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Religious prostitution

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Religious prostitution, the vulgar epithet for hieros gamos, is the practice of having religiously motivated sexual relationships. A woman engaged in such practices is sometimes called a temple prostitute or hierodule, though modern connotations of the term prostitute cause interpretations of these phrases to be highly misleading.

It was revered highly among Sumerians and Babylonians. In ancient sources (Herodotus, Thucydides) there are many traces of hieros gamos, starting perhaps with Babylon, where each woman had to reach, once a year, the sanctuary of Militta (Aphrodite or Nana/Anahita), and there have sex with a foreigner, as a sign of hospitality, for a symbolic price.

A similar type of prostitution was practiced in Cyprus (Paphos) and in Corinth, Greece, where the temple counted more than a thousand prostitutes (hyerodules), according to Strabo. It was widely in use in Sardinia and in some of the Phoenician cultures, usually in honour of the goddess ‘Ashtart. Presumably by the Phoenicians, this practice was developed in other ports of the Mediterranean Sea, like in Erice (Sicily), in Locri Epizephiri, Crotone, Rossano Vaglio, Sicca Veneria and other towns. Other hypotheses regard Asia Minor, Lydia, Syria and Etruscans.

It was common in Israel too, but some prophets, like Hosea and Ezekiel, strongly fought it; it is assumed that it was part of the cults of Canaan, where a significant proportion of prostitutes were male.

According to the Bible, the Canaanite peoples had a system of religious prostitution. This is seen, for example, in Genesis 38:21, where Judah asks Canaanite men of Adulam "Where is the harlot, that was openly by the way side?". The Hebrew original employs the word "qedsha" in Judah's question, as opposed to the standard Hebrew "zonah". The word "qidsha" is derived from the root Q.D.Sh, which signifies uniqueness and holiness; thus it probably represents a religious prostitute, a term uncommon among the Israelites, but known to them from the neighboring people and used in communication between them.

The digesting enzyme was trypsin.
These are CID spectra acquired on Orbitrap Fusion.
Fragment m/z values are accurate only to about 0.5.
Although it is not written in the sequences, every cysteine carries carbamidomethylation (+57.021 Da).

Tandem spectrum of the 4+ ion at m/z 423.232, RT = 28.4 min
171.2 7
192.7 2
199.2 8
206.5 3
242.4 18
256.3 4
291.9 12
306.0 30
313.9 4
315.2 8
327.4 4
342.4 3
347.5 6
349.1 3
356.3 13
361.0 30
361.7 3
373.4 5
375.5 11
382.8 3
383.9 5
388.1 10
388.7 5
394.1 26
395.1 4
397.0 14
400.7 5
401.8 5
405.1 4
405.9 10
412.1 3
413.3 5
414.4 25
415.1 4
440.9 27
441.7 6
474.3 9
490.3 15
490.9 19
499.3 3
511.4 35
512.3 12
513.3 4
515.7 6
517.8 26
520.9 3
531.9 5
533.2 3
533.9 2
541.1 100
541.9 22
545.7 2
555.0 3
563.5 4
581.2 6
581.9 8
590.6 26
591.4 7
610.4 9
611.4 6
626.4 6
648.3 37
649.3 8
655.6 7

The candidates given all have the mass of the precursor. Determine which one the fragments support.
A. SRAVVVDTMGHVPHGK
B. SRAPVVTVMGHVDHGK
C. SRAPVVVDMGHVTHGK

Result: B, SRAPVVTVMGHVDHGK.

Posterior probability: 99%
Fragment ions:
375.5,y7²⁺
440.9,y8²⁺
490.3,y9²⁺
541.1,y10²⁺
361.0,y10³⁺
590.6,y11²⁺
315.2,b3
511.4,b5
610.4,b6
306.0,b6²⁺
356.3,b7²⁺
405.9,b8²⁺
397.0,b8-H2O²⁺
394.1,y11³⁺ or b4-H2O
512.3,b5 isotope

It is also thought that the pagan priests called qedeshim (the masculine form of "qedsha") in the Torah regularly engaged in homosexual acts. The phrase "mahir kelev", "the pay of a dog" (Deuteronomy 23:18-19) refers to the payment to a male prostitute. Male prostitutes in that time and place usually serviced men, not women. Moreover, Leviticus 18 contains a number of prohibitions regarding sexual relations with different people (some of them incestuous) that are thought to be relevant to Canaanite habits of religious prostitution inside family. These passages are often cited by conservative Christian denominations as indication of proscription against same-sex relations (homosexuality and bisexuality).

In Greece, Solon instituted the first Athen's brothels (oik`iskoi) in the 6th century BC, and with the earnings of this business he built a temple dedicated to Aprodites Pandemo (or Qedesh), patron goddess of this commerce. The Greek word for prostitute is porne, derived from the verb pernemi (to sell), with the evident modern evolution. The procuring was however severely forbidden.

There is a practice in southern India called "devadasi". It involves adolescent girls from villages to be married to a deity or a temple. After they reach puberty they are made to practice prostitution for upper-caste members. This practice was made illegal in 1988.

In the 1970s and early 1980s some religious groups were discovered practicing sacred prostitution as an instrument to make new adepts. Among them was the Children of God/The Family cult who called this practice "Flirty Fishing". This practice was later abolished in the new religious movement.

Some practitioners of Neopagan religions such as the Lilian tradition, the OTO, and Wicca incorporate sex into their religious practice.

See also

Last updated: 11-01-2004 09:13:56